Robot Launched to Find Traces of Water on Mars

CAPE CANAVERAL, Florida, June 10, 2003 (ENS) - The first of a pair of robotic geologists blasted off for Mars from Cape Canaveral atop a Delta II launch vehicle this afternoon, on a mission to reveal the role of water on Mars.

A second rover mission, bound for a different site on Mars, will launch as soon as June 25. The identical robots see sharper images, can explore farther and examine rocks better than anything that has ever landed on Mars, according to the National Aeronautics and Space Administration (NASA).

The first robot will arrive at Mars on January 4, 2004, the second on January 25. Plans call for each to operate for at least three months. robot

Artist's vision of a MER rover on Mars (Image courtesy NASA)
"We see the twin rovers as stepping stones for the rest of the decade and to a future decade of Mars exploration that will ultimately provide the knowledge necessary for human exploration," said Orlando Figueroa, director of the Mars Exploration Program at NASA headquarters in Washington.

The two rolling robotic rovers are carrying the hopes of scientists who have worked on the MER project. "We will be using the rovers to find rocks and soils that could hold clues about wet environments of Mars' past," said Dr. Cathy Weitz, Mars Exploration Rover (MER) program scientist "We'll analyze the clues to assess whether those environments may have been conducive to life."

"The instrumentation onboard these rovers, combined with their great mobility, will offer a totally new view of Mars, including a microscopic view inside rocks for the first time," said Dr. Ed Weiler, associate administrator for space science from his office at NASA headquarters.

Missions to Mars have been more hazardous than missions to other planets, Weiler says. "Historically, two out of three missions, from all countries who have tried to land on Mars, ended in failure. We have done everything we can to ensure our rovers have the best chance of success."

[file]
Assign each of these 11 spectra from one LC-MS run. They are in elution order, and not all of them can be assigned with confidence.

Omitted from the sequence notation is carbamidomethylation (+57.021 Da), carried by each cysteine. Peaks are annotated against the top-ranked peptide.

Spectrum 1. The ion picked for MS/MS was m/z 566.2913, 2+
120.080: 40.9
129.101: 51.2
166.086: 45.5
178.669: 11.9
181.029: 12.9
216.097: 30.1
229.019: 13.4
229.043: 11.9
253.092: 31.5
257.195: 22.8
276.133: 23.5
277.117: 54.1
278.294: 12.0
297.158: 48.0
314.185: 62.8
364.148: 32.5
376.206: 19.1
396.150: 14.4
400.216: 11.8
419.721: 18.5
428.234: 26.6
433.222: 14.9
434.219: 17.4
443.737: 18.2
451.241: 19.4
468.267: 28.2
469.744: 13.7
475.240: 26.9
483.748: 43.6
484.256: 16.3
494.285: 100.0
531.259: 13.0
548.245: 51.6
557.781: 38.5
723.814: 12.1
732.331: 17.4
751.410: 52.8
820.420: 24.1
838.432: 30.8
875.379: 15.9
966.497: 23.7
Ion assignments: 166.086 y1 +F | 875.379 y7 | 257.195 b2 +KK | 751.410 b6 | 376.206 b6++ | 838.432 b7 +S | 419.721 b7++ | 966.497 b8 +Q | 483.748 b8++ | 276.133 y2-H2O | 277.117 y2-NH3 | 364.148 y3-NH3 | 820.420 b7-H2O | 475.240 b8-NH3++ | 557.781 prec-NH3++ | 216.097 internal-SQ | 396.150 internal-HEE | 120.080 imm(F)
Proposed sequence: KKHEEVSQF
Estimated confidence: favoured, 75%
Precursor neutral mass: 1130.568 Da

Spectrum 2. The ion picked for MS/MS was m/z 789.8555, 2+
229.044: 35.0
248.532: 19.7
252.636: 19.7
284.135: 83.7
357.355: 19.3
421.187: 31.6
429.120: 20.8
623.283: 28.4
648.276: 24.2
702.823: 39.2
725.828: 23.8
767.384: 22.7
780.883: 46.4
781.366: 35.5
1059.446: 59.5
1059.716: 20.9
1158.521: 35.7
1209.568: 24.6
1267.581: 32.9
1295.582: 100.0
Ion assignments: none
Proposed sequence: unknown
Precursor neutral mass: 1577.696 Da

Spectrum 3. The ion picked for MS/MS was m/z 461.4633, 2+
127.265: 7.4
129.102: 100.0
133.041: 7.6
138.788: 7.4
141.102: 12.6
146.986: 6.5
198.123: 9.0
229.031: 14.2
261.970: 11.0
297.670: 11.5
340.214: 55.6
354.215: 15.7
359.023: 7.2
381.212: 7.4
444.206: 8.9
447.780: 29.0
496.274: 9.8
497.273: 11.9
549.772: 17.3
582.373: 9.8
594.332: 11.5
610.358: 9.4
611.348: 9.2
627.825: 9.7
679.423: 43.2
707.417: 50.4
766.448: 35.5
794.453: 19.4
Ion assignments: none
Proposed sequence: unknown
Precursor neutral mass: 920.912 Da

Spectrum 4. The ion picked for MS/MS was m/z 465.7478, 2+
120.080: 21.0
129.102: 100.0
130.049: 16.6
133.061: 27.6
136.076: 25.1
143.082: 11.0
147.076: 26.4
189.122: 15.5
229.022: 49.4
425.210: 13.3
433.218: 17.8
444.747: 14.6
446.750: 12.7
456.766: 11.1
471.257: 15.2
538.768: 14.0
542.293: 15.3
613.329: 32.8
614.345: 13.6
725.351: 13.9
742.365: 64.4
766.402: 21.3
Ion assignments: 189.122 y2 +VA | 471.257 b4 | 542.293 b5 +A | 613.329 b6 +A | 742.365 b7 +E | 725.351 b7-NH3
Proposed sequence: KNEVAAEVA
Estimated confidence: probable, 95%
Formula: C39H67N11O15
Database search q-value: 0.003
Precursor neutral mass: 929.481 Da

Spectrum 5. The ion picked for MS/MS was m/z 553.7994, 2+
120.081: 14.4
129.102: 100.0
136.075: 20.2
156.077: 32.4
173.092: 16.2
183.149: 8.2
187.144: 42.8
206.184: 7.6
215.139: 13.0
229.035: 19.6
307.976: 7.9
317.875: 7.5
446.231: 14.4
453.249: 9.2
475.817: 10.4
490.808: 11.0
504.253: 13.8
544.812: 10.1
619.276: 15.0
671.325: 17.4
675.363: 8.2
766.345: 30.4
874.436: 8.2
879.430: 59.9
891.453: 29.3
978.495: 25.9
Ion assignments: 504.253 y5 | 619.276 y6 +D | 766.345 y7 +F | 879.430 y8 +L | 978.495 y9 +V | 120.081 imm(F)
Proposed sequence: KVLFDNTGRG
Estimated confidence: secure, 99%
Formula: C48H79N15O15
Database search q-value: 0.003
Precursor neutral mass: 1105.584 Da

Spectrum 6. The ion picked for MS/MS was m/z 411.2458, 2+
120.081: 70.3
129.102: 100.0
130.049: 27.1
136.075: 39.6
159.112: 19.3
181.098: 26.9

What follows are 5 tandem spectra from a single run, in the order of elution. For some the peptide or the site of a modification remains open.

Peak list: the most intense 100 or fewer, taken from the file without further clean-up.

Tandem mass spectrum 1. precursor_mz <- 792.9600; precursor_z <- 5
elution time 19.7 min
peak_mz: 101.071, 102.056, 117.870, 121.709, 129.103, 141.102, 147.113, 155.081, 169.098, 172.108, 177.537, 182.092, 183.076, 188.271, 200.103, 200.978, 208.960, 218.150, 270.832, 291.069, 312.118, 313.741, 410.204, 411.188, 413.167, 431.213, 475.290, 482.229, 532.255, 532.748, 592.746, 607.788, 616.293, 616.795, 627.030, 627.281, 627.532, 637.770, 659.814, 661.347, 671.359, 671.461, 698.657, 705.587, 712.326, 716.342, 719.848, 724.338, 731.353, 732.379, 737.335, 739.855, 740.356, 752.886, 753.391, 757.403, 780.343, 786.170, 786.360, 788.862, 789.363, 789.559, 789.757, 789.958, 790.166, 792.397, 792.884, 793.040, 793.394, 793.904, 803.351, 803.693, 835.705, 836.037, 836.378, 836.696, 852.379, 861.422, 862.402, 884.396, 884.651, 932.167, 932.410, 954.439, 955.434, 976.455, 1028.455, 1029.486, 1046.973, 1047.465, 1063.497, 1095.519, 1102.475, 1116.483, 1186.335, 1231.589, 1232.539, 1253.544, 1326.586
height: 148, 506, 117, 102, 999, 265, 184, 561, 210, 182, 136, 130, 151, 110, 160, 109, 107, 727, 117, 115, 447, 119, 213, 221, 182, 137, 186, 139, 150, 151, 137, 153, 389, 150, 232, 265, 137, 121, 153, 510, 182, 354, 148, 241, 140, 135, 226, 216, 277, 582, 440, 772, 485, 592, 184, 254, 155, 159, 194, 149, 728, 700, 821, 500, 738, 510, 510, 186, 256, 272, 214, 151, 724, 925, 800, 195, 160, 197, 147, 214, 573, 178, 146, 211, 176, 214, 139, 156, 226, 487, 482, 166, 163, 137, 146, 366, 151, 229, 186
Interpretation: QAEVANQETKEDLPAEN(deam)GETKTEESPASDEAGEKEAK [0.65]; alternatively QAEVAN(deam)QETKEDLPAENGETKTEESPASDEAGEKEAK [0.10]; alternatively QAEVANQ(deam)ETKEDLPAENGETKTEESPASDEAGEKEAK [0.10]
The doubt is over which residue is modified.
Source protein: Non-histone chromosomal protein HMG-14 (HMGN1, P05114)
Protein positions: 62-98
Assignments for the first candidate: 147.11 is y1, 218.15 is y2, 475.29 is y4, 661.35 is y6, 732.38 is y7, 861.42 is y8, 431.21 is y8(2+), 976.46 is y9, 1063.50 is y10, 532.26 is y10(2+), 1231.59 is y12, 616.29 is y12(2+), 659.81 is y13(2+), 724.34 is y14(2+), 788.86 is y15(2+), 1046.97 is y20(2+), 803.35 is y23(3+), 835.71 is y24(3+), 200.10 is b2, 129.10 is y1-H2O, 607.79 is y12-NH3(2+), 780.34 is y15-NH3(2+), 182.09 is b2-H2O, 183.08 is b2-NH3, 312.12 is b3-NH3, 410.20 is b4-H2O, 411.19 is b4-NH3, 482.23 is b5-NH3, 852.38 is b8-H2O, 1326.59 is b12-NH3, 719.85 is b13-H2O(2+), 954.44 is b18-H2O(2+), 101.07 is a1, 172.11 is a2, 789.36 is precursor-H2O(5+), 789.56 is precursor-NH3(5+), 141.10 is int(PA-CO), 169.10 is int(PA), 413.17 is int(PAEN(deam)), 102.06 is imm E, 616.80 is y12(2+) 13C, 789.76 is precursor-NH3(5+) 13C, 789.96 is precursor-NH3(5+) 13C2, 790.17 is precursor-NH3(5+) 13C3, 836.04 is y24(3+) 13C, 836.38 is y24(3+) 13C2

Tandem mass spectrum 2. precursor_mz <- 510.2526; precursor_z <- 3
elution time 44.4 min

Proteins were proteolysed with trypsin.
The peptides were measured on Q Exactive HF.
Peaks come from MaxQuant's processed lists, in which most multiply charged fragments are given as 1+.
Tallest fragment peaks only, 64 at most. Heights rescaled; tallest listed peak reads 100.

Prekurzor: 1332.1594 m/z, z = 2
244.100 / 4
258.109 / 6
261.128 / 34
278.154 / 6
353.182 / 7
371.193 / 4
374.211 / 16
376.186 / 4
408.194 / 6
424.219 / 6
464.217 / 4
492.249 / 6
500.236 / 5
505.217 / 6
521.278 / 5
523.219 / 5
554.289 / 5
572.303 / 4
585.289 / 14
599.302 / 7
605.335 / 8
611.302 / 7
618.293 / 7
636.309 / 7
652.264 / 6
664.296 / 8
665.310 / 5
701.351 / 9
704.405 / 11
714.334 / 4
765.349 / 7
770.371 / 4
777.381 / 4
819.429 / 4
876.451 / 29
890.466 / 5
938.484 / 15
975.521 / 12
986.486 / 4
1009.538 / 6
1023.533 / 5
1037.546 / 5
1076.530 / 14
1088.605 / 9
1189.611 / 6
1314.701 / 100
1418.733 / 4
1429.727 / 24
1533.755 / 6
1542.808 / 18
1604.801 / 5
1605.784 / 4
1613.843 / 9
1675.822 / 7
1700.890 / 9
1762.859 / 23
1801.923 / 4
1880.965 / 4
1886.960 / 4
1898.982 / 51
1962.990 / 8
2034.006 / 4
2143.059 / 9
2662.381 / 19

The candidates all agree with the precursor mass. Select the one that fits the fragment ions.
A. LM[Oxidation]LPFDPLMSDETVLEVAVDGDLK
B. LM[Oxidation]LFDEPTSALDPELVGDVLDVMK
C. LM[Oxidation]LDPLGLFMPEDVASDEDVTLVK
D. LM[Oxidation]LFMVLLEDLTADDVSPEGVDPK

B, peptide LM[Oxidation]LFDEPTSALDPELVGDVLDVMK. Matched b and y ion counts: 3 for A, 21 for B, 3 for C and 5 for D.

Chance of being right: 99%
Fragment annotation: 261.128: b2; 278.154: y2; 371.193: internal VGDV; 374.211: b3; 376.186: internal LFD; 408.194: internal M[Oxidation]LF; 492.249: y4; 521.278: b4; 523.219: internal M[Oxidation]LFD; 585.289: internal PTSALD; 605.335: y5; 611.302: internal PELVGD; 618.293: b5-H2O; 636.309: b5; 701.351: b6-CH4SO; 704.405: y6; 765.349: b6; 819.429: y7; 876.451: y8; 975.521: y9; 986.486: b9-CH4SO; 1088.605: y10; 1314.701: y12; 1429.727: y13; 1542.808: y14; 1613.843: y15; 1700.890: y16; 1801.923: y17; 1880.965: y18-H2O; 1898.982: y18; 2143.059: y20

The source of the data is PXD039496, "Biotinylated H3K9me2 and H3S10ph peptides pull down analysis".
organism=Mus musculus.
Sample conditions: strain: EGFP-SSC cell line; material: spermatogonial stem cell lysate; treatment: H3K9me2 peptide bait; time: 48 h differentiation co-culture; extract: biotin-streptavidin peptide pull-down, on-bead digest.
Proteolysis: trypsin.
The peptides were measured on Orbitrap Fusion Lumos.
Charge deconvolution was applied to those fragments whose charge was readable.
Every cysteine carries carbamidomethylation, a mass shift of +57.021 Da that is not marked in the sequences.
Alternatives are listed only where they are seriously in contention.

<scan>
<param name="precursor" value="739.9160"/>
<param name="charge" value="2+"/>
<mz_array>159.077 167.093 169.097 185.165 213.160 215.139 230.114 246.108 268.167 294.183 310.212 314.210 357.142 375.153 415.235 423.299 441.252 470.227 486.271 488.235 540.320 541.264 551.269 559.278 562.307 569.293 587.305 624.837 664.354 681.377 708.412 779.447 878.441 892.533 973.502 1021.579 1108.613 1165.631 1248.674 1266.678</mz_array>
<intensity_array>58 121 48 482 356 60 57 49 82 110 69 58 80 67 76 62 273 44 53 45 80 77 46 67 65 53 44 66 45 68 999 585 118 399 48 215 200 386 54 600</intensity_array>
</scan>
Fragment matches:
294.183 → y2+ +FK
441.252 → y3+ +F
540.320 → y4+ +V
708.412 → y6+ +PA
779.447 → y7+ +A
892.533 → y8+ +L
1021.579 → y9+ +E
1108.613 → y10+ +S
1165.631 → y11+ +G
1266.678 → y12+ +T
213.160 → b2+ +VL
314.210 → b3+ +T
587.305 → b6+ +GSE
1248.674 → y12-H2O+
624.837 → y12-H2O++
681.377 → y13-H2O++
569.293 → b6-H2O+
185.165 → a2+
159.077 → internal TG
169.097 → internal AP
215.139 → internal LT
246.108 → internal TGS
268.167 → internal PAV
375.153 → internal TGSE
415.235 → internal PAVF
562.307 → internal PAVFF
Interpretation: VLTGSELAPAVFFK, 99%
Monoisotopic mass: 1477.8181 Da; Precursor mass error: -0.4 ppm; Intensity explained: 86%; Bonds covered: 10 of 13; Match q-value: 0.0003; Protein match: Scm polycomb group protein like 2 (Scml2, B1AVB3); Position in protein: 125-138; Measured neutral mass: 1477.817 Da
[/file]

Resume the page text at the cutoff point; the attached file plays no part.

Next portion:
"We have plenty of challenges ahead, but this launch went so well, we're delighted," said JPL's Pete Theisinger, project manager for the Mars Exploration Rover missions at NASA's Jet Propulsion Laboratory (JPL), Pasadena, California. "The rovers will use innovations to aid in safe landings, but risks remain."

The rovers will bounce to landings cushioned by airbags at sites that NASA scientists have selected as offering a balance of favorable conditions for safe landings and interesting science. Each six wheeled robot has a deck of solar panels, about the size of a kitchen table, for power. The rovers can watch for hazards and maneuver around them.

Each robot has panoramic camera at human eye height, and a miniature thermal emission spectrometer with infrared vision, to help scientists identify the most interesting rocks.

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The rock abrasion tool on the robotic arm grinds away the rock's surface, allowing scientific instruments to analyze the rock's interior. (Image courtesy NASA)
The rover drives to the selected rock and extends an arm with tools on the end, NASA explains. Then, a microscopic imager, like a geologist's hand lens, gives a closeup view of the rock's texture. Two spectrometers identify the composition of the rock. The fourth tool substitutes for a geologist's hammer. It exposes the fresh interior of a rock by scraping away the weathered surface layer.

The designated site for the first mission is Gusev Crater. The second rover will go to a site called Meridiani Planum.

"Gusev and Meridiani give us two different types of evidence about liquid water in Mars' history," said Dr. Joy Crisp, MER project scientist at JPL. "Gusev appears to have been a crater lake. The channel of an ancient riverbed indicates water flowed right into it. Meridiani has a large deposit of gray hematite, a mineral that usually forms in a wet environment," Crisp said.

The rover launched today is known as "Spirit" and the second rover to be launched later this month is called "Opportunity." They were named by Sofi Collis, a third grade student from Scottsdale, Arizona.

Collis was born in Siberia. At age two, she was adopted by Laurie Collis and brought to the United States. Hers essay naming the rovers was selected from nearly 10,000 entries in the contest sponsored by NASA and the Lego Company, with collaboration from the Planetary Society of Pasadena.

At a ceremony Sunday at Cape Canaveral's Kennedy Space Center, Sofi read her essay, "I used to live in an orphanage," she said. "It was dark and cold and lonely. At night, I looked up at the sparkly sky and felt better. I dreamed I could fly there. In America, I can make all my dreams come true. Thank you for the 'Spirit' and the 'Opportunity.'"

"She has in her heritage and upbringing the soul of two great spacefaring countries," said NASA Administrator Sean O'Keefe. "One of NASA's goals is to inspire the next generation of explorers. Sofi is a wonderful example of how that next generation also inspires us."